a term, and the definition is not obvious to me. And using that term rather 
than "an object of type Dispatching_Domain" substantially changes the semantics
(even if it doesn't change the intent). Unless I've missed something, we'll
have to withdraw AI12-0033-1 from WG 9 consideration (since I made some of
the "presentation" changes in that AI, and it's too late to edit it before the
WG 9 meeting), and then we might as well add this problem to that AI rather
than creating a new one.

Thoughts?

****************************************************************

From: Tucker Taft
Sent: Monday, October 21, 2013  7:49 PM

> However, with this definition in place, I can't figure out what 
> Get_Dispatching_Domain is supposed to do. If it makes a copy of the 
> object (somehow), then the "exactly one" wording of D.16.1(16/3) is 
> clearly violated.
>
>      declare
>          My_Domain : constant Get_Dispatching_Domain 
> (Ada.Task_Identification.Current_Task);

This isn't legal Ada syntax.  You need a type name and an assignment in
their somewhere!

>             -- There are now two dispatching domain objects containing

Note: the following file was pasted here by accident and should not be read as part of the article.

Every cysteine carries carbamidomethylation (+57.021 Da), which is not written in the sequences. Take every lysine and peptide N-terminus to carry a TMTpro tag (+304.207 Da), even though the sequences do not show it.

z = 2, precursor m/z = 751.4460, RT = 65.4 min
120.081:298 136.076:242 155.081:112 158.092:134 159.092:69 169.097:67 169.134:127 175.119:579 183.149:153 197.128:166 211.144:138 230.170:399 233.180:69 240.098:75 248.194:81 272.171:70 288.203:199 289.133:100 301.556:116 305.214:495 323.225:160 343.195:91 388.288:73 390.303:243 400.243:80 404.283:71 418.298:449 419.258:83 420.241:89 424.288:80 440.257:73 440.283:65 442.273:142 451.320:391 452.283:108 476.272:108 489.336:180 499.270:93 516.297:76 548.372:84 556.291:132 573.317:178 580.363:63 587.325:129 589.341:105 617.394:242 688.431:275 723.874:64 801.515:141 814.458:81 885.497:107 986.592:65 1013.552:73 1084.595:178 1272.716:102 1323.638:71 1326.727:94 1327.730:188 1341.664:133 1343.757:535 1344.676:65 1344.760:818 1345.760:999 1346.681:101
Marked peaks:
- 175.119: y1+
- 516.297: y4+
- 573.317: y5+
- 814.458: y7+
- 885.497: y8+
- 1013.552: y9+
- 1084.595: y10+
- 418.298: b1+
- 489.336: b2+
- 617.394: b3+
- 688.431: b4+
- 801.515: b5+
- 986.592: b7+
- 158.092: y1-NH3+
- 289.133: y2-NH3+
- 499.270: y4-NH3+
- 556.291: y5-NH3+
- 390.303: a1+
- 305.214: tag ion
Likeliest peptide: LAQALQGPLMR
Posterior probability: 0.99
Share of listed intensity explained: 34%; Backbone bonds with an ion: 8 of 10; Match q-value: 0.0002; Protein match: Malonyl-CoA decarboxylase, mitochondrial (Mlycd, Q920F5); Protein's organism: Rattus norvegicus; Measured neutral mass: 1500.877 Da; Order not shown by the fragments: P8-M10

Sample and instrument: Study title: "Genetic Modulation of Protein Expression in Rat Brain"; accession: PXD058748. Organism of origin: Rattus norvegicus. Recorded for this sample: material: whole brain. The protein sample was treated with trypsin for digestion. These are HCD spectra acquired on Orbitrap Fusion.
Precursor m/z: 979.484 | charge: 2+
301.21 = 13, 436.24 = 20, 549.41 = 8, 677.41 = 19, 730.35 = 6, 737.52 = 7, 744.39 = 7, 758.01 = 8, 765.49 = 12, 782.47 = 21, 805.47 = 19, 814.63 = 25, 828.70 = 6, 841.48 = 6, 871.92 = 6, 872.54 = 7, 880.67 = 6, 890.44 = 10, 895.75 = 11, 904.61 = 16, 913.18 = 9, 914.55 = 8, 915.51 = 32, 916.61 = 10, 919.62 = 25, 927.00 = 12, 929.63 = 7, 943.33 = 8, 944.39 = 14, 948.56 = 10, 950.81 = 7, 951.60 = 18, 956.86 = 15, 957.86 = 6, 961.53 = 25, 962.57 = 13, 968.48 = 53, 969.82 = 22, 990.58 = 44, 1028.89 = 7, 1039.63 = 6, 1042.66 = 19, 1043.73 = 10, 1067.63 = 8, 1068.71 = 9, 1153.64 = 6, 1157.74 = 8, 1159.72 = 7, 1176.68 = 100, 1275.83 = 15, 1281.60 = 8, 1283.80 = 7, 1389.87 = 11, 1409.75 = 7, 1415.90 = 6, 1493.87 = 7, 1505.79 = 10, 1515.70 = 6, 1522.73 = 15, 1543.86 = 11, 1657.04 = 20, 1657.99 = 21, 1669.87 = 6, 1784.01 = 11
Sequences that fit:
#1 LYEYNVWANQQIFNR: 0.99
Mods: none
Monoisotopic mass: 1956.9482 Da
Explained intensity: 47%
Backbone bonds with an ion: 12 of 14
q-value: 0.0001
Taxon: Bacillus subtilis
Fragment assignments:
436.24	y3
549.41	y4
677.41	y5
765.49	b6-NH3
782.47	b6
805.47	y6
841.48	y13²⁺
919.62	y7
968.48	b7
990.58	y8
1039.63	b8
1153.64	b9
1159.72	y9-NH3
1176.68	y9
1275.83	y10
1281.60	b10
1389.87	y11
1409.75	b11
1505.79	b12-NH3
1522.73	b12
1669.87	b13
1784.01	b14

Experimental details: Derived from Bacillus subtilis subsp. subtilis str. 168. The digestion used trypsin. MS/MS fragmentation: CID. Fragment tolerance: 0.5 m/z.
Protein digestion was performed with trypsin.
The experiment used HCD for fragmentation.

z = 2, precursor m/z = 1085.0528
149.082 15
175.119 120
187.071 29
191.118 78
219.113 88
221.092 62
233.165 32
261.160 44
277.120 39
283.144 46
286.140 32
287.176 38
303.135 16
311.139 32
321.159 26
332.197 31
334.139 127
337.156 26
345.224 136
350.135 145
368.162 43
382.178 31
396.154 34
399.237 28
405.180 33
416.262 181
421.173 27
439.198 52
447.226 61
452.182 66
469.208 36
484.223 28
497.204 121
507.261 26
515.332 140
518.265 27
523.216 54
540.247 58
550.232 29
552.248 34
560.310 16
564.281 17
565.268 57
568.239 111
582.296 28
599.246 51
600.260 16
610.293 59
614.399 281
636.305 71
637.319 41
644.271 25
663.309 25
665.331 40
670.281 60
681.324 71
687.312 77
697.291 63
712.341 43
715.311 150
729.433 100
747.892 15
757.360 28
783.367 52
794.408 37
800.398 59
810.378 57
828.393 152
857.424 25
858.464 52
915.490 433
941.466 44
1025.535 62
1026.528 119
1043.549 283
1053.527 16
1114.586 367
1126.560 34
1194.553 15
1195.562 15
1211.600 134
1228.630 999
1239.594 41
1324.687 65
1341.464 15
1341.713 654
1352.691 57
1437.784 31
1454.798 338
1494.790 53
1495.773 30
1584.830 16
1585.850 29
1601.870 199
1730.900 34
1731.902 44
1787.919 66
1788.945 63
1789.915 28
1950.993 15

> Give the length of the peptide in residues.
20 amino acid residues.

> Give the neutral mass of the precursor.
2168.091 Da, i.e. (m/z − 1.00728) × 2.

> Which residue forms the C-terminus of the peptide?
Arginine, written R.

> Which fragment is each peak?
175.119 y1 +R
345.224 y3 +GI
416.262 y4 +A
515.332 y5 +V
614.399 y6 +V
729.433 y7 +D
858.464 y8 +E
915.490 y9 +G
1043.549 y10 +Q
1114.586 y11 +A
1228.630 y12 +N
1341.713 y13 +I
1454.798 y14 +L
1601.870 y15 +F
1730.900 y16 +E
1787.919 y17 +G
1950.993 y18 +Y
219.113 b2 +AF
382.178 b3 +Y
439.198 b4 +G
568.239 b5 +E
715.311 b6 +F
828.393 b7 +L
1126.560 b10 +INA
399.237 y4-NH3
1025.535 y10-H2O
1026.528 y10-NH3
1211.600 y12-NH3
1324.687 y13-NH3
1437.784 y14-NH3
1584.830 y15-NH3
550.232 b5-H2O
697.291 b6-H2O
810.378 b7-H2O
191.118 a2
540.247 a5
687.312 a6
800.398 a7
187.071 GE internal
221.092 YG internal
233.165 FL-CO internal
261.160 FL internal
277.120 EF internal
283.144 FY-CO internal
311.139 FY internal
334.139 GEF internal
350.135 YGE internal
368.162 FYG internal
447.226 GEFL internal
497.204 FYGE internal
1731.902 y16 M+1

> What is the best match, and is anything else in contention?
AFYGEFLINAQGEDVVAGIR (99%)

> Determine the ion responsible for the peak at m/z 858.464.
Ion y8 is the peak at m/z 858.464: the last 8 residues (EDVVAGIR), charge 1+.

> "Current_Task".
>      begin
>          ...
>
> If doesn't make a copy, how does that work? ...

Since the partial view of Dispatching_Domain is limited, that does make it
a bit harder to answer this question.  To implement Get_Dispatching_Domain,
clearly the full type has to be non-limited.  So apparently a value of type
Dispatching_Domain "identifies" a dispatching domain, rather than *is* one,
similar to the way task types work.

****************************************************************

From: Randy Brukardt
Sent: Monday, October 21, 2013  7:49 PM

...
> > However, with this definition in place, I can't figure out what 
> > Get_Dispatching_Domain is supposed to do. If it makes a copy of the 
> > object (somehow), then the "exactly one" wording of D.16.1(16/3) is